Apologies to Chef Anthony Secviar for my plating skills — or lack thereof — on his sublime takeout food from his Protege restaurant in Palo Alto.
Because, yes, it’s possible to enjoy Michelin-starred food to-go in the comfort of your own home.
And getting takeout does offer an alluring plus: the chance to enjoy one of the restaurant’s “family meal of the week” options. I’ve had the pleasure of dining several times pre-pandemic in the lounge of the restaurant, where an a la carte menu is offered. But before, the only way to indulge in a multi-course progressive meal was to book a table in the intimate dining room for the tasting menu.
The “family meal of the week,” however, is a much less expensive variation with typically about four courses or dishes, including dessert. For instance, the one offered last week, which I got, was $75 per person.
It began with shaved Brussels sprouts salad, the crisp julienned leaves tossed with an almost equal amount of grated cheese, as well as pomegranate seeds, walnuts, and crunchy, salty, porky bits of pancetta for a dish that hit every taste bud.
With a 13-foot-long custom grill that dominates the kitchen, downtown Palo Alto’s Rooh serves up contemporary Indian cuisine licked by plenty of flames and smoke.
It also mixes in some very unconventional ingredients in its dishes, such as goat cheese, cheddar cheese, polenta, and Japanese togarashi. But executive chef Sujan Sarkar, who oversees this Palo Alto restaurant along with its sister San Francisco outpost, somehow makes it all work.
To get a feel for what this grill can do, order the roasted eggplant ($14). It’s as smoky tasting as the best baba ganoush, with an equally spoonable texture. The whole slender eggplant is covered in cumin-scented yogurt, pickled onion, cilantro and pomegranate seeds.
Garlic naan ($15) is the perfect vehicle to spread this creamy roasted eggplant on. Or smear it on the pao ($16), pull-apart, fluffy soft rolls that come with a sweet-tangy, chunky heirloom tomato kut.
Founder Becky Sunseri has been obsessed with ice cream since she was a kid, when she’d even hunker down with a bowl of it in winter while sitting atop the heater in her family’s home in Illinois. At 15, she playfully wrote her first ice cream menu, too.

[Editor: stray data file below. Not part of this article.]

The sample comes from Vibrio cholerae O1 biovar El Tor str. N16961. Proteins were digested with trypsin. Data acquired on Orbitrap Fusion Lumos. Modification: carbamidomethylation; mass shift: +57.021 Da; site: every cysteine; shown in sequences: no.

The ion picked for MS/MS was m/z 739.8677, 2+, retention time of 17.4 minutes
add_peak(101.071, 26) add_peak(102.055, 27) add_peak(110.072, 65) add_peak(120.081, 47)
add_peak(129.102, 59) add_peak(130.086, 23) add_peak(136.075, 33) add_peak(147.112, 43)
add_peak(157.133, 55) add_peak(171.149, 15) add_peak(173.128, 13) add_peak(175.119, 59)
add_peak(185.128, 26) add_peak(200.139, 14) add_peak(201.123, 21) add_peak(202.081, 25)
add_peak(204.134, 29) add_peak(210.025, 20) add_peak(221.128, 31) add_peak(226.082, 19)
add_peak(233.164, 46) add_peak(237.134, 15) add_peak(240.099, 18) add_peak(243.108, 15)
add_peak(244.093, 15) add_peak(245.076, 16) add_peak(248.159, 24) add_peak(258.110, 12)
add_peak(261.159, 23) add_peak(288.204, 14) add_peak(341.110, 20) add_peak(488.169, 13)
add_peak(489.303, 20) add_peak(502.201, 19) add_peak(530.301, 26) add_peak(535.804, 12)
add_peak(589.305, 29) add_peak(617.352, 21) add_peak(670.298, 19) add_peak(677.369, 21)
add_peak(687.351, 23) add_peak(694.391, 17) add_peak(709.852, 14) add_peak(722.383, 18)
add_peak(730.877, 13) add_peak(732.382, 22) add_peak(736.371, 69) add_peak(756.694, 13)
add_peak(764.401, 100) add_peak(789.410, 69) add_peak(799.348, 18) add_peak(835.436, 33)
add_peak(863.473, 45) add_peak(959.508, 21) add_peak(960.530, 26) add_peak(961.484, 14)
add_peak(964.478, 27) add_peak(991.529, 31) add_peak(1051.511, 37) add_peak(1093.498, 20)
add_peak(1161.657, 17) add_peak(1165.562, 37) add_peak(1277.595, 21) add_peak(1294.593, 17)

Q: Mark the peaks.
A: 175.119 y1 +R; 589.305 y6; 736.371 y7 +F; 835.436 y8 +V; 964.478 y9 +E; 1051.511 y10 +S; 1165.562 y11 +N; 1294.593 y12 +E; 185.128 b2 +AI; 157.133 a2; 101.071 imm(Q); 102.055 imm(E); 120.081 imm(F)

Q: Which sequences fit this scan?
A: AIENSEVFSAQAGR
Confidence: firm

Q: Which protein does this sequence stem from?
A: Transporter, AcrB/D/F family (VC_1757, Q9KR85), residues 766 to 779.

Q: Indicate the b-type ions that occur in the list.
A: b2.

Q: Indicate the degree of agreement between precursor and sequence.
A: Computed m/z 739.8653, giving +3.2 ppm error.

A former pastry cook at Facebook, Sunseri makes a point to use the best local ingredients in her ice creams and sorbets in creative yet highly accessible flavors.
Walk up to the window to order a cone or cup or pint to take home. Or order online ahead of time, then go to the “pick-up” window for speedier service.
Yeasty, buttery, tightly coiled with generous ripples of Nutella throughout, this babka might very well have stolen my heart, not to mention my stomach.
It’s the handiwork of Shuk Shuka, a San Francisco online marketplace and kitchen specializing in Middle Eastern foodstuffs.
“Shuk” means “market” in both Hebrew and Arabic. Founder Inon Tzadok, who grew up in Israel and Yemen wanted to evoke the traditional flavors of Middle Eastern market stalls in his products. His sister, baker Yael Tzadok is responsible for the wonderful baked goods.
What a difference a few months makes. In late February, I was invited in as a guest to try the splashy new Ettan restaurant that had just debuted in downtown Palo Alto. Little did I know that would be the very last time I’d dine inside a restaurant for the foreseeable future.
So it was with a sense of warm familiarity tinged with a bit of melancholy that I returned to this modern Indian restaurant last week to pick up takeout.
The restaurant is a collaboration between Ayesha Thapar, a real estate and fashion entrepreneur, and Srijith Gopinathan, executive chef of the Michelin two-starred Campton Place in San Francisco. So it’s got style in spades, as well as serious cooking chops.
The striking entrance with its indigo doors, iron latticed screens, crystal chandeliers, and fanciful tiles still make a grand statement. And the food is still every bit as impressive, even if you can’t enjoy it on the restaurant’s rough-hewn ceramics and gleaming copper vessels at home.